Hart's rule of recognition
 Hart's legal positivism suggests that law is divorced from morality
 But query whether Rule of Recognition can survive without moral support o Fuller & Dworkin — law can only be interpreted with regard to social or political morality and is not self-contained o Coleman's "inclusive legal positivism" — controversial moral problems form part of the law o Raz's "exclusive legal positivism" — law is freestanding from morals and need not rely on moral 'backstop'

Constitutional interpretation Statutory interpretation
 Difference in power relations between courts & parliament in

o Constitutional judicial review (hinging on interpretation of constitutional terms) - courts are strong o Statutory interpretation - legislature can override unfavourable interpretation Democratic foundation - dead hand critique o Constitution is manifestation of will of dead people o Legislation is manifestation of will of the current elected parliament Matters imputed to intention don't apply in constitutional context o Legislation - assumed that construe for internal inconsistency &
consistency with previous statutes Principle of legality (in the Lacey v AG) sense has reference to norms of a constitutional nature so can't apply to constitutional interpretation Constitution undertakes a momentous task in a short document o To set out in accurate detail, would have to be a 'monumental code': McCulloch v Maryland per Marshall CJ o Necessarily is in general terms & open to interpretation Constitutions entrenched & envisaged that will last o Kavanagh argues that this requires them to change in other ways o Stagnation of formal constitutional amendment defies its appeal to democracy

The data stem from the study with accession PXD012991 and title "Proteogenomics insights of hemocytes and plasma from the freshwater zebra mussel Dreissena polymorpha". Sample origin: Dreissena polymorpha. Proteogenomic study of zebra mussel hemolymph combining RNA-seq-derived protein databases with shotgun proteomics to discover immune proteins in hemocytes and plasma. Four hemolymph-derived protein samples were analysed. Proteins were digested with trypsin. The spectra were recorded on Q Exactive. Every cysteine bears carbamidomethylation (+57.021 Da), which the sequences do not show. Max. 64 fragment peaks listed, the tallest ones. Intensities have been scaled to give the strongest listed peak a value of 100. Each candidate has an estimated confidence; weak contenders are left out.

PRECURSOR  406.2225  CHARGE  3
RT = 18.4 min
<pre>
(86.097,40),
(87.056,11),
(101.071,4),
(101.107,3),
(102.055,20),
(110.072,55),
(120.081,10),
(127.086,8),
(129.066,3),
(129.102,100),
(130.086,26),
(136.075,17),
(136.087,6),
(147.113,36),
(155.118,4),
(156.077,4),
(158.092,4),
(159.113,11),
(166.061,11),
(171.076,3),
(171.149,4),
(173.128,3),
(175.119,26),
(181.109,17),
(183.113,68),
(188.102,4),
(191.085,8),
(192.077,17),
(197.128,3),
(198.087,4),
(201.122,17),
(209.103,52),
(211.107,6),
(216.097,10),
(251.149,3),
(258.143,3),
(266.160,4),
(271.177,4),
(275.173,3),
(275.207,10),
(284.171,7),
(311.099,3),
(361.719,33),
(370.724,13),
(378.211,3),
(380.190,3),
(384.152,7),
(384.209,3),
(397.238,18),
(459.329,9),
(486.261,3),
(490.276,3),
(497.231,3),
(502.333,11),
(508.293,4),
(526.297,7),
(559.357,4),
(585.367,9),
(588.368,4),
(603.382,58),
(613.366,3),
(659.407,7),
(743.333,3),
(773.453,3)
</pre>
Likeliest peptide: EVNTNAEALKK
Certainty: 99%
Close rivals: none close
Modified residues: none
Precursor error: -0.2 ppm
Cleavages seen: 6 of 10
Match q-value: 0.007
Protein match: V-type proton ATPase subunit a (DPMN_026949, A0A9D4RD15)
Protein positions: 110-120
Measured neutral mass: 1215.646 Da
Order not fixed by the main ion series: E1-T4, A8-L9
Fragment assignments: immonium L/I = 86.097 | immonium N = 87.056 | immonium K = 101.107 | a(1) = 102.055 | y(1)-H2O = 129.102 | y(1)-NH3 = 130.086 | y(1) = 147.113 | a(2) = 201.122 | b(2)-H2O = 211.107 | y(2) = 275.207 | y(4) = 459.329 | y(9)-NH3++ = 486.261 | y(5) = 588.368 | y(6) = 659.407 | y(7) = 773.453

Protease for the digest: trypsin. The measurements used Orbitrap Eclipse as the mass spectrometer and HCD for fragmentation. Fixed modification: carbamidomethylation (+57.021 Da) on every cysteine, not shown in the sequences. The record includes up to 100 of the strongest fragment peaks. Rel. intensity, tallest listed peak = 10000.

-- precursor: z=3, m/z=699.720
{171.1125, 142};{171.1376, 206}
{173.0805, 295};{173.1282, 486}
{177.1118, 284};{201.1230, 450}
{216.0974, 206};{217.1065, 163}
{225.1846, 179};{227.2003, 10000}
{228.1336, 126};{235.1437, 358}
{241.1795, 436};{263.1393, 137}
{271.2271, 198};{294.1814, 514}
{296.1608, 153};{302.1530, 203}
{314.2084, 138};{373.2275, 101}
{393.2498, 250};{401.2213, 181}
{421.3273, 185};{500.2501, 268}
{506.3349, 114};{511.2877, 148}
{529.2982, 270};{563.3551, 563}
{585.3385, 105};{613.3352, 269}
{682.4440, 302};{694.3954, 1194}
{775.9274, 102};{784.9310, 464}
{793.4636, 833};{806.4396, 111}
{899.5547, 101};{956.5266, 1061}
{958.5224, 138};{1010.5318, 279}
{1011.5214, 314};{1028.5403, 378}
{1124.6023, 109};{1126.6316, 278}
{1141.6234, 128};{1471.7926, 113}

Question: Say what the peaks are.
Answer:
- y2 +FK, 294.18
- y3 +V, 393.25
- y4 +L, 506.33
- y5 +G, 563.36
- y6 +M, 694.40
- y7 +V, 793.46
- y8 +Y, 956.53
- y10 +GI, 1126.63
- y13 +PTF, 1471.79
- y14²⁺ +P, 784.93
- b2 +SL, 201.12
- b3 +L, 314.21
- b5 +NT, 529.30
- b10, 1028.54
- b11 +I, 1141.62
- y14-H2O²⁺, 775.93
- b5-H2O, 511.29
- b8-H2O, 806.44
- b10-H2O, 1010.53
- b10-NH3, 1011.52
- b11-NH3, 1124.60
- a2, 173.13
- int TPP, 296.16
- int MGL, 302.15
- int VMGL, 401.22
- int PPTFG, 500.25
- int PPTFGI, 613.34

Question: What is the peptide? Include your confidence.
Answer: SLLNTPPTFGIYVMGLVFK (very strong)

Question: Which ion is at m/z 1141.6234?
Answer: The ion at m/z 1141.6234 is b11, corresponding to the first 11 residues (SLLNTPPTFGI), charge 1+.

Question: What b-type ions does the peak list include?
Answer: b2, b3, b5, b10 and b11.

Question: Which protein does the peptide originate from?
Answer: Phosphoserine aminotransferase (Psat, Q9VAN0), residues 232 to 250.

 good argument for not entrenching too much, and leaving interpretation of fixed terms open — but not good argument for amending informally in a fundamental way (eg implied freedom, 71-44)

Originalism Originalism - where ambiguous, constitutional interpretation to be guided by framers' intention
 BUT NB Common ground between originalists & non-originalists that Constitution means what framers intended it to mean - just differences in way in which language carries meaning o Arguments against at least unexpressed intent originalism share the same objective as originalism - say that more likely to give effect to intent of framers by reference to text than by seeking out mythical collective intent Arguments For originalism - indirect arguments
 = that originalism one answer to difficulties of interpretation - that originalism shares particular advantage with other methods of interpretation - negative advantages (excluding others methods)
 Constraint of judicial power - makes judges interpret/discover law rather than create by reference to moral/political convictions - judicial review inevitably creates danger of arbitrary power & originalism minimises danger - rule of law roots of argument o NB insufficient argument - could also be constrained by deference to legislature, public mores or academic opinion

BUT there are other reasons not to defer to them: judicial independence (legislature/public); representation & democratic structures (academic) o Other manifestations of same argument
 Predictability & stability
 Curbs discretion
 Eschews subjective/value-laden adjudication o BUT exaggerates the matter - judges constrained at least by